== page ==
Lifestyle: You can’t teach an old dog new tricks … not so fast.
22 Nov 2018
For a long time, it has been assumed that the ability of the brain to change itself based upon new experiences, peaks at a young age and then gradually decreases as one gets older. This ability to change is known as ‘brain plasticity’.
Can an old dog learn new tricks?
Well, thanks to advances in brain research, there is mounting evidence that the human brain retains its plasticity over a lifetime. Just Google ‘aging and brain plasticity’ for all the in-depth research.
Studies show that older people learn at the same rate as younger people, but what does that mean?
It means that older people (average age 70), after practicing a challenging, complicated new task, learn at a similar rate as younger people (average age 22). This includes all types of tasks including motor tasks and it extends to the retention of the new learning as well.
Two things bring it back into perspective –
- Older people start from behind compared to younger people. Their performance levels are lower. Retaining brain plasticity doesn’t mean they operate at the same level. It means they can make a similar degree of improvement when learning challenging new tasks as younger people. It all depends upon the level of skill they start from and everyone starts at a different level.
- Older people have trouble filtering out irrelevant material in their learning, so they end up learning irrelevant stuff they don’t need. This is a problem. Learning and memory capability is limited for everyone, so we don’t need to cram irrelevant data in there. In older people there is the potential for existing information that is important to be replaced with trivial information!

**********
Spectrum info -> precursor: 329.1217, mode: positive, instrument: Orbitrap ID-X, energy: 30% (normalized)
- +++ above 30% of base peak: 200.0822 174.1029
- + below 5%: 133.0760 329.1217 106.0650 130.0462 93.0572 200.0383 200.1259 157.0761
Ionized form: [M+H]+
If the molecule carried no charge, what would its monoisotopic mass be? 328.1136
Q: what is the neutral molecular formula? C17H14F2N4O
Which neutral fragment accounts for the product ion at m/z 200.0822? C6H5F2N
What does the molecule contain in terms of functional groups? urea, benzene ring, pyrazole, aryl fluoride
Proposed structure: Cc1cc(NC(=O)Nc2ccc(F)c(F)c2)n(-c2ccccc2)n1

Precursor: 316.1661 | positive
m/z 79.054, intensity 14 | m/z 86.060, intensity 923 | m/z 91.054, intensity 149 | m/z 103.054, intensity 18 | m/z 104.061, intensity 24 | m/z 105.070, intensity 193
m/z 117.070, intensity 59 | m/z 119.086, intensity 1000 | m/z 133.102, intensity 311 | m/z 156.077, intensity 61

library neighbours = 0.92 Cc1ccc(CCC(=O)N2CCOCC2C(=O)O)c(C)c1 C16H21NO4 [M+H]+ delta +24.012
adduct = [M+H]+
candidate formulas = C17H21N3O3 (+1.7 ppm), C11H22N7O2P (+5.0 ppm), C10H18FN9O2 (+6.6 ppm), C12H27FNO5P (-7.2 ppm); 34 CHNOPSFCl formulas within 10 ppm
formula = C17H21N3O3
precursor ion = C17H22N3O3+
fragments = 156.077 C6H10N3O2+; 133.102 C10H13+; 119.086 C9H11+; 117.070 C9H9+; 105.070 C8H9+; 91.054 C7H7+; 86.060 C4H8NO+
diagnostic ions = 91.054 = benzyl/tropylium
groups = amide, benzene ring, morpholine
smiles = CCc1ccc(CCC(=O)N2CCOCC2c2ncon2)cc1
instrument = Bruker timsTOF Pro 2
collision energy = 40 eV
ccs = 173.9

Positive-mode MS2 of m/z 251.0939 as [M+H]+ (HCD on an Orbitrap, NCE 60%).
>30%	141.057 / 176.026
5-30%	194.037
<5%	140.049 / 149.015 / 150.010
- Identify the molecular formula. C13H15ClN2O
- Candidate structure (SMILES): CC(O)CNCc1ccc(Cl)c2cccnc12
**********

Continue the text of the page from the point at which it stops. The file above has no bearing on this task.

The ability to filter out un-wanted information is known as ‘brain stability’. Older people would improve their skills if they could learn the art of filtering out information that is not relevant. This might be where the effort should go in helping older people cope with change.
Society is being asked to adapt to new technology at an ever-increasing rate and we all need to change old habits to cope with the pace of change.
We shouldn’t hold back on providing challenging new tasks for older people because now we know that they can make great progress.
Just like with younger people, learning new tasks requires repetition and effort. Given that they start from behind the younger ones, in order to get up to the same level of skill they might have to try harder. More repetition; more effort.
Trying harder is something that older people might know quite a lot about, given the life they’ve led.
Keep asking great questions …
P.S. There are new ways of learning too that will help older people that I will discuss in the next edition.
Read more articles in this fortnight's edition of 'News Farmers Can Use':